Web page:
The novels of Samuel Richardson are the essential topic of this book. Its main aim is to use Bakhtin’s definition of polyphony as a way into Richardson’s work and, in turn, to provide a basis from which to revise Bakhtin.
After tracing the development of psychological realism in the eighteenth-century novel and the growing potential for autonomy in the fictional character in general, the book goes on to examine the potential for polyphony which first emerges in
Pamela and reaches its height in
Between editions of this momentous novel, Richardson felt compelled to make frantic attempts to control the reader’s interpretation of the text. Lovelace – the villain of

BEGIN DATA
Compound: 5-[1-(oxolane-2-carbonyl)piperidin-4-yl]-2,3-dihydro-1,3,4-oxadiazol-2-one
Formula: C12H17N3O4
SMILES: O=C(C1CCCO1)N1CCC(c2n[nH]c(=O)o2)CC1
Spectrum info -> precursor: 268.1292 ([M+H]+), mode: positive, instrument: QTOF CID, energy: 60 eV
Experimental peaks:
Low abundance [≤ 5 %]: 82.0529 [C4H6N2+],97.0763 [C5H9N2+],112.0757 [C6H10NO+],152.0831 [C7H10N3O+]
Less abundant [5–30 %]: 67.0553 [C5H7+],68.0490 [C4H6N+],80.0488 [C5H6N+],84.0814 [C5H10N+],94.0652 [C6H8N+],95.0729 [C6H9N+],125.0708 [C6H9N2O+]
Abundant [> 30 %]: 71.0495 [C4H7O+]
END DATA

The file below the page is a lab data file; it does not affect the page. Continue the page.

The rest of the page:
Clarissa – acquires a degree of autonomy that bears startlingly vivid testimony to the plurality of human identity itself.
Sir Charles Grandison, Richardson’s last novel, is a vivid retreat from the powerful effect of Lovelace.
Oxford, Bern, Berlin, Bruxelles, Frankfurt/M., New York, Wien, 2003. 236 pp., 2 tables
Contents: The Emergence of Polyphony in 18th Century Fiction – Clarissa: Minor Characters and the Constraints on Polyphony
– The Autonomy of Lovelace – Sir Charles Grandison: The Preclusion of Polyphony.